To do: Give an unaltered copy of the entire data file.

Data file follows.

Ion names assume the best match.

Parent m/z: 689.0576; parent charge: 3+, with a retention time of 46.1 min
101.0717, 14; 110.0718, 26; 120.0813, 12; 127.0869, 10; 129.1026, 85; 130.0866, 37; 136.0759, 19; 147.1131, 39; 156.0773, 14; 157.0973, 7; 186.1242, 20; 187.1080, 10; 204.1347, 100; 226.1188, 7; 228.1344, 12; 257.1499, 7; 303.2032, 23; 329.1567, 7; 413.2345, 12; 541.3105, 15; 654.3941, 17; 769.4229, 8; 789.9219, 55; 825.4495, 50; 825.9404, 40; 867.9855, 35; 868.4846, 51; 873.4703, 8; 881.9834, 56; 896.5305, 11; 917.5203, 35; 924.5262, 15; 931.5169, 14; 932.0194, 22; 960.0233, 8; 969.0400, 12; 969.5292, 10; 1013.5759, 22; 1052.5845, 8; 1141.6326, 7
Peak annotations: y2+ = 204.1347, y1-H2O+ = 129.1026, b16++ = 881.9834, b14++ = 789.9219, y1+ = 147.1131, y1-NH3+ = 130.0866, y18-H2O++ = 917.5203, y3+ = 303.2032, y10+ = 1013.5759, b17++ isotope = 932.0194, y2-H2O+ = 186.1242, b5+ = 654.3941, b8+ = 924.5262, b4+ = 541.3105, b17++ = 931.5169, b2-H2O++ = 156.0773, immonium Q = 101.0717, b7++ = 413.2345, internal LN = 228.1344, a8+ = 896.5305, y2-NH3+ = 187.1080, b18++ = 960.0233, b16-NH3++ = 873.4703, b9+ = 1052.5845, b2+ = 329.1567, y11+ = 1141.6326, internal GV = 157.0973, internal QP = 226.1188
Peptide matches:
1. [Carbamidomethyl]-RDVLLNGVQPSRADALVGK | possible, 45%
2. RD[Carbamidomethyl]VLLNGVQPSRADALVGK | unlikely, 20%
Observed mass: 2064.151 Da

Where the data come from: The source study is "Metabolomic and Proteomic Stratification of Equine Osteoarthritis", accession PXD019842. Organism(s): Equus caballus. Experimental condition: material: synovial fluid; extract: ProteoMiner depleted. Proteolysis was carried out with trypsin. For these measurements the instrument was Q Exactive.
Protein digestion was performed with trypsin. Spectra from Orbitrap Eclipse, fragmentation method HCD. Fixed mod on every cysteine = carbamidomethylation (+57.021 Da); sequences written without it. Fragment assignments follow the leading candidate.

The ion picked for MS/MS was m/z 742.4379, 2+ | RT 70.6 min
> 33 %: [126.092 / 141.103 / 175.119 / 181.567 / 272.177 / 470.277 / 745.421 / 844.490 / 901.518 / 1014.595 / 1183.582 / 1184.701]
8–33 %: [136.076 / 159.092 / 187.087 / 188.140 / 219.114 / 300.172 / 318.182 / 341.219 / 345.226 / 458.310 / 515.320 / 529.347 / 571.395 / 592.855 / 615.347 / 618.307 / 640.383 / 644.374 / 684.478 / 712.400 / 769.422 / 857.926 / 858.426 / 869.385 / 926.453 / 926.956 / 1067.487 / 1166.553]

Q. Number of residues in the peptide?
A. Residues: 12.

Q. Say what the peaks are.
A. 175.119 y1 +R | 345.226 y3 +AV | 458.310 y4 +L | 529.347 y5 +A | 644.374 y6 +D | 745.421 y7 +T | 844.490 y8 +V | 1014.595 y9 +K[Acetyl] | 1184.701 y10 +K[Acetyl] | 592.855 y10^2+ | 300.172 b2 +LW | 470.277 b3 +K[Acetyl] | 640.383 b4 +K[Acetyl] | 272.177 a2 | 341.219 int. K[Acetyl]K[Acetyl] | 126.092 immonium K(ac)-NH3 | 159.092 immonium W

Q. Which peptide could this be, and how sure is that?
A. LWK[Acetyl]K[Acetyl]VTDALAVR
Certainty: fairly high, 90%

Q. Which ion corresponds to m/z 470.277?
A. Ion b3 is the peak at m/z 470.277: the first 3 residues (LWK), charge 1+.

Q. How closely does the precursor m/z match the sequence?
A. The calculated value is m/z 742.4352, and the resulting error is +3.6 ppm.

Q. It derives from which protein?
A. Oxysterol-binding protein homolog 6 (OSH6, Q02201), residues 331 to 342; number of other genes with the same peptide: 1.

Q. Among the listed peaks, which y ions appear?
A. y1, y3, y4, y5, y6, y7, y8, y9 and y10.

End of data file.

Ion names assume the best match.

Parent m/z: 689.0576; parent charge: 3+, with a retention time of 46.1 min
101.0717, 14; 110.0718, 26; 120.0813, 12; 127.0869, 10; 129.1026, 85; 130.0866, 37; 136.0759, 19; 147.1131, 39; 156.0773, 14; 157.0973, 7; 186.1242, 20; 187.1080, 10; 204.1347, 100; 226.1188, 7; 228.1344, 12; 257.1499, 7; 303.2032, 23; 329.1567, 7; 413.2345, 12; 541.3105, 15; 654.3941, 17; 769.4229, 8; 789.9219, 55; 825.4495, 50; 825.9404, 40; 867.9855, 35; 868.4846, 51; 873.4703, 8; 881.9834, 56; 896.5305, 11; 917.5203, 35; 924.5262, 15; 931.5169, 14; 932.0194, 22; 960.0233, 8; 969.0400, 12; 969.5292, 10; 1013.5759, 22; 1052.5845, 8; 1141.6326, 7
Peak annotations: y2+ = 204.1347, y1-H2O+ = 129.1026, b16++ = 881.9834, b14++ = 789.9219, y1+ = 147.1131, y1-NH3+ = 130.0866, y18-H2O++ = 917.5203, y3+ = 303.2032, y10+ = 1013.5759, b17++ isotope = 932.0194, y2-H2O+ = 186.1242, b5+ = 654.3941, b8+ = 924.5262, b4+ = 541.3105, b17++ = 931.5169, b2-H2O++ = 156.0773, immonium Q = 101.0717, b7++ = 413.2345, internal LN = 228.1344, a8+ = 896.5305, y2-NH3+ = 187.1080, b18++ = 960.0233, b16-NH3++ = 873.4703, b9+ = 1052.5845, b2+ = 329.1567, y11+ = 1141.6326, internal GV = 157.0973, internal QP = 226.1188
Peptide matches:
1. [Carbamidomethyl]-RDVLLNGVQPSRADALVGK | possible, 45%
2. RD[Carbamidomethyl]VLLNGVQPSRADALVGK | unlikely, 20%
Observed mass: 2064.151 Da

Where the data come from: The source study is "Metabolomic and Proteomic Stratification of Equine Osteoarthritis", accession PXD019842. Organism(s): Equus caballus. Experimental condition: material: synovial fluid; extract: ProteoMiner depleted. Proteolysis was carried out with trypsin. For these measurements the instrument was Q Exactive.
Protein digestion was performed with trypsin. Spectra from Orbitrap Eclipse, fragmentation method HCD. Fixed mod on every cysteine = carbamidomethylation (+57.021 Da); sequences written without it. Fragment assignments follow the leading candidate.

The ion picked for MS/MS was m/z 742.4379, 2+ | RT 70.6 min
> 33 %: [126.092 / 141.103 / 175.119 / 181.567 / 272.177 / 470.277 / 745.421 / 844.490 / 901.518 / 1014.595 / 1183.582 / 1184.701]
8–33 %: [136.076 / 159.092 / 187.087 / 188.140 / 219.114 / 300.172 / 318.182 / 341.219 / 345.226 / 458.310 / 515.320 / 529.347 / 571.395 / 592.855 / 615.347 / 618.307 / 640.383 / 644.374 / 684.478 / 712.400 / 769.422 / 857.926 / 858.426 / 869.385 / 926.453 / 926.956 / 1067.487 / 1166.553]

Q. Number of residues in the peptide?
A. Residues: 12.

Q. Say what the peaks are.
A. 175.119 y1 +R | 345.226 y3 +AV | 458.310 y4 +L | 529.347 y5 +A | 644.374 y6 +D | 745.421 y7 +T | 844.490 y8 +V | 1014.595 y9 +K[Acetyl] | 1184.701 y10 +K[Acetyl] | 592.855 y10^2+ | 300.172 b2 +LW | 470.277 b3 +K[Acetyl] | 640.383 b4 +K[Acetyl] | 272.177 a2 | 341.219 int. K[Acetyl]K[Acetyl] | 126.092 immonium K(ac)-NH3 | 159.092 immonium W

Q. Which peptide could this be, and how sure is that?
A. LWK[Acetyl]K[Acetyl]VTDALAVR
Certainty: fairly high, 90%

Q. Which ion corresponds to m/z 470.277?
A. Ion b3 is the peak at m/z 470.277: the first 3 residues (LWK), charge 1+.

Q. How closely does the precursor m/z match the sequence?
A. The calculated value is m/z 742.4352, and the resulting error is +3.6 ppm.

Q. It derives from which protein?
A. Oxysterol-binding protein homolog 6 (OSH6, Q02201), residues 331 to 342; number of other genes with the same peptide: 1.

Q. Among the listed peaks, which y ions appear?
A. y1, y3, y4, y5, y6, y7, y8, y9 and y10.